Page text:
User avatar
greenknight
Posts: 4529
Joined: Tue Apr 30, 2013 4:18 am
Location: SW Washington State zone 8b

Re: Epiphyllum anguliger or Selenicereus anthonyanus or othe

Post by greenknight »

I grew epiphytic cacti in a north-facing window - but it gets reflected light from the white wall of the house next door. Never would have worked otherwise. They also did well on an east-facing porch, where they got a little early morning sun. When the sun is high, though, it can quickly burn them.
Spence :mrgreen:
User avatar
BobbyZ
Posts: 301
Joined: Wed Jun 19, 2013 11:10 pm
Location: Saint Augustine Florida

Re: Epiphyllum anguliger or Selenicereus anthonyanus or othe

Post by BobbyZ »

I nbuse coconut coir/perlite 50:40amended with bonemeal ~ 1-2% and a dash of epsom salt to balance Ca & Mg, I also amend with bloodmeal to give some N and trace minerals. The Webercereus is readily obtanable from Don's cutting. I may be wrong but my Epiphyllum anguliger is less wide than my Webercereus. I keep my epi's on my svcreened lanai all year except when below 40 F and am starting to get buds on some hybrids. Bobby Z
User avatar
Carl_B
Posts: 67
Joined: Fri Mar 07, 2014 12:17 pm
Location: Isle of Wight, UK

Re: Epiphyllum anguliger or Selenicereus anthonyanus or othe

Post by Carl_B »

BobbyZ wrote:I nbuse coconut coir/perlite 50:40amended with bonemeal ~ 1-2% and a dash of epsom salt to balance Ca & Mg, I also amend with bloodmeal to give some N and trace minerals. The Webercereus is readily obtanable from Don's cutting. I may be wrong but my Epiphyllum anguliger is less wide than my Webercereus. I keep my epi's on my svcreened lanai all year except when below 40 F and am starting to get buds on some hybrids. Bobby Z
Sounds good Bobby my own soil mix is pinched from a friend and I've slightly amended it
  • 3 Parts Fine Coir
  • 1 Part Perlite
  • 1 Part Horticultural Grit
  • 0.1 parts Bonemeal
Although I grow my plants under glass in a slightly less favoring environment :wink: My Weberocereus imitans unfortunately rotted off this winter however my Weberocereus glaber is really taking off!
ninjaneko
Posts: 3
Joined: Fri Feb 14, 2014 7:06 pm

Re: Epiphyllum anguliger or Selenicereus anthonyanus or othe

Post by ninjaneko »

Thanks for all the replies! Quick update: I've moved offices so I took these plants home and placed in them in a west-facing area which gets mostly shade and some hours of direct light every day. They are going gangbusters in creating new offshoots, but the shoots are still the same thinness as you see in the pic - though longer and sprouting roots(?) of their own. I could move them to slightly shadier area, but my place (apartment) tends to have either deep shade or strong sun, so I thought this would be the best compromise.. I don't know what the soil is like - they are still in the original pot I bought them in, but seem to be doing okay.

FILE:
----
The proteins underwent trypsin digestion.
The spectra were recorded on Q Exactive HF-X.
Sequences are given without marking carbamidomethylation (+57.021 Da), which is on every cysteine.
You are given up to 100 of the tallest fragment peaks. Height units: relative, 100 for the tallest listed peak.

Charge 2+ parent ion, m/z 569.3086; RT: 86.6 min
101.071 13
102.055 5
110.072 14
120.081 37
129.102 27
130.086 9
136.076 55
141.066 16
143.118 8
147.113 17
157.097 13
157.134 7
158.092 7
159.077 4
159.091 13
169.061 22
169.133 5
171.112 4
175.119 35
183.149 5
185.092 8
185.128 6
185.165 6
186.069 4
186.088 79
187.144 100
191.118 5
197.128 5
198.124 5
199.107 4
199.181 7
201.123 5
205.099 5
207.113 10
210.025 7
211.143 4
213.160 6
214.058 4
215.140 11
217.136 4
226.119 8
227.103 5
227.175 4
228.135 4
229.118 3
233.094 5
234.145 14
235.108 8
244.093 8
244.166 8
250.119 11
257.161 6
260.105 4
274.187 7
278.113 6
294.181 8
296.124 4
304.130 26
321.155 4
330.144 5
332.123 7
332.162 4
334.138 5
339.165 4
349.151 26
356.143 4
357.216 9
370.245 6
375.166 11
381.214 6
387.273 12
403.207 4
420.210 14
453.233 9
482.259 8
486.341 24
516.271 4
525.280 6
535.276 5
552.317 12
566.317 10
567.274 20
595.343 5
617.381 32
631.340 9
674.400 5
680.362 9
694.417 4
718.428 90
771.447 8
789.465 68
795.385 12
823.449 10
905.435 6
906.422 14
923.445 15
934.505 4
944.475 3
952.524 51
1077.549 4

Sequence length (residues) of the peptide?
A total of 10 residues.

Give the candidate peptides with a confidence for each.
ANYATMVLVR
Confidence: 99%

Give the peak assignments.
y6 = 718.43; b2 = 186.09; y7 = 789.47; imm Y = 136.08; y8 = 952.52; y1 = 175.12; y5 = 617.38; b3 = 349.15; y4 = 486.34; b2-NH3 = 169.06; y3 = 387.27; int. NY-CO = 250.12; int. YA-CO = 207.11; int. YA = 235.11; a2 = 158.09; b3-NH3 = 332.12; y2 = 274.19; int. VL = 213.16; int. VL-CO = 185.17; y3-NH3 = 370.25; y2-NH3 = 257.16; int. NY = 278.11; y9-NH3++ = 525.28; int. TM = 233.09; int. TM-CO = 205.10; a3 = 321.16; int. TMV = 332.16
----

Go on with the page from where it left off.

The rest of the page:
Thanks again, I'm learning a lot!
DaveW
Posts: 7071
Joined: Thu Dec 20, 2012 2:36 pm
Location: Nottingham, England/UK

Re: Epiphyllum anguliger or Selenicereus anthonyanus or othe

Post by DaveW »

Thin light green shoots mean too little light, so move them into better light until they produce stems like the basal part. Obviously new shoots will be thinner at first but should later thicken out to resemble the original part at the base, if not the light intensity is not high enough.

Most epiphytic plants produce aerial roots, that is quite normal since these both absorb moisture and nutrients running down the trunk and tether them to the trees in habitat, though some species may even scramble up rock faces with them. I have even read the myth that it is because they have not been fertilised enough they grow them, which is a load of rubbish since as said most epiphytic plants produce them to anchor themselves to their hosts and will do so whether you feed them or not, See second picture down in this link:-

http://kanak7.wordpress.com/2010/08/06/ ... ne-cactus/" onclick="window.open(this.href);return false;

The above link makes the usual mistake of non-cactophiles of calling them leaves when they are actually flattened stems. As far as I am aware flowers are never produced on leaves in the plant world, but are on these flattened stems. When you compare them with desert type cacti just think of them as having stems with two opposing ribs and that the lobes are the flattened tubercles.
Post Reply